Wayne opened up about going through mental health issues from a young age and how he copes with them to this day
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Editor's note: This article contains graphic descriptions of a suicide attempt.

Lil Wayne is getting candid about his mental health as a child.

In an interview with Emmanuel Acho on his Uncomfortable Conversations podcast, the "Uproar" rapper, 38, told the story of the time he shot himself in the chest after suffering from a mental health crisis at the age of 12.

After an aunt told him he wouldn't be able to continue his rap career since he was caught ditching school, Wayne said he experienced suicidal ideation before grabbing a gun from his mother's bedroom and attempting to end his life.

"I was just looking and was like you know what — start thinking I had to get myself mad and then noticed I didn't have to," he said. "That's what scared me. And how I know I have mental health problems was [that] I pulled the trigger."   

After pointing the gun to his head and calling the police, he decided to shoot himself in the chest.

Lil Wayne
Lil Wayne
| Credit: Gonzalo Marroquin/Getty

"As a kid, all you remember is that when you're going to see the white and I thought that was the white — I swear to God I did,"he said, adding that he was located by the officers. "Then, the knocking woke me up out of that, but then they stopped and once they stopped knocking I said, 'OK, they must've left.' It took too long. It took too long for getting me to that death. I was still just laying there and didn't feel a thing, but it was taking too long. So, I said s— I am here for a reason."

"The blood was pouring out of my chest so much that it made it easy for me to slide with my shirt on the wood across the floor. I made it all the way there. All the energy I had left was to kick the door," he continued, before the police officers found his body and instead of helping him, boasted about finding drugs.

"I was spitting all in his face, blood and everything and all I was trying to tell was I'm not a baby. He kept saying, 'Do you not see the f—ing baby on the ground with a hole in his chest?'" he said, referring to 'Uncle Bob,' a top cop who had also arrived at the scene. "He was screaming at him and he must've been the boss because they all came in the room and was like, 'Oh sorry boss, we called the ambulance.' And he was like, 'I don't give a f—.'"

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Wayne said the only thing that kept him alive in that moment was "God. Plain and simple." The rapper added that he was never able to detail the mental health problems he was facing to his mother — "You don't speak in that language. You don't speak up. You don't tell your opinion," he explained — and his father was never in the picture.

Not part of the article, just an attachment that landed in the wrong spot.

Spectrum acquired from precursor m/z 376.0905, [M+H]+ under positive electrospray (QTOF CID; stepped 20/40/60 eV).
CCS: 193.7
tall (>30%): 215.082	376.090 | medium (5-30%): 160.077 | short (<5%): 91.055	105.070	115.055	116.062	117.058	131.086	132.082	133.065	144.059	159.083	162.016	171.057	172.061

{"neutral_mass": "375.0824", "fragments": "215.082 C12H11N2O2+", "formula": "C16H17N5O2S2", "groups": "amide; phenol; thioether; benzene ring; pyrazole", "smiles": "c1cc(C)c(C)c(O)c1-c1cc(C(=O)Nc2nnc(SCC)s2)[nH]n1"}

"When you have no one to vent to, no one to get this out to, you can't bring it to your friends at school because you're still trying to be cool to them, you're not tryna let them know, 'I got something going on at home,'" he said. "Also, what I never said was… the mom that I knew before that day, on my life, and everyone's life. I have never met, or seen, or heard that lady again in my life."

"So I didn't die that day, but somebody was gone. She's never been that way ever again," he continued. "As far as the parents out there, obviously that was an eye-opener for her. And what she decided to do was, I let my flower grow."

Wayne explained that the suicide attempt changed his mother and his family forever. He explained that as he became a star by his late teens and early 20s, the mental health issues "didn't go away" but "came in a different way because of the maturity."

"You start to think, 'Do anyone actually care? Will it matter when it's all over? Will I matter?' And that's always the question," he explained, before sharing that today, he's "happy" and feels productive as he's able to continue making music and doing what he loves.

"That's what I love," he said. "That's who I am I guess —a simple cliché. That's who I was born to be."

Wayne says he now prays every single day to help cope with his mental health issues and that he hopes people understand that mental health issues are real and that "there is no bar to measure who real."

"If you are a parent of a kid with a mental health problem or something, even if you think, react with the realest reaction," he said. "I ain't saying be like my mom, but all I know is from that day forward I've never seen that lady ever again. That was the realest reaction she could've gave."

If you or someone you know is considering suicide, please contact the National Suicide Prevention Lifeline at 1-800-273-TALK (8255), text "STRENGTH" to the Crisis Text Line at 741-741 or go to suicidepreventionlifeline.org.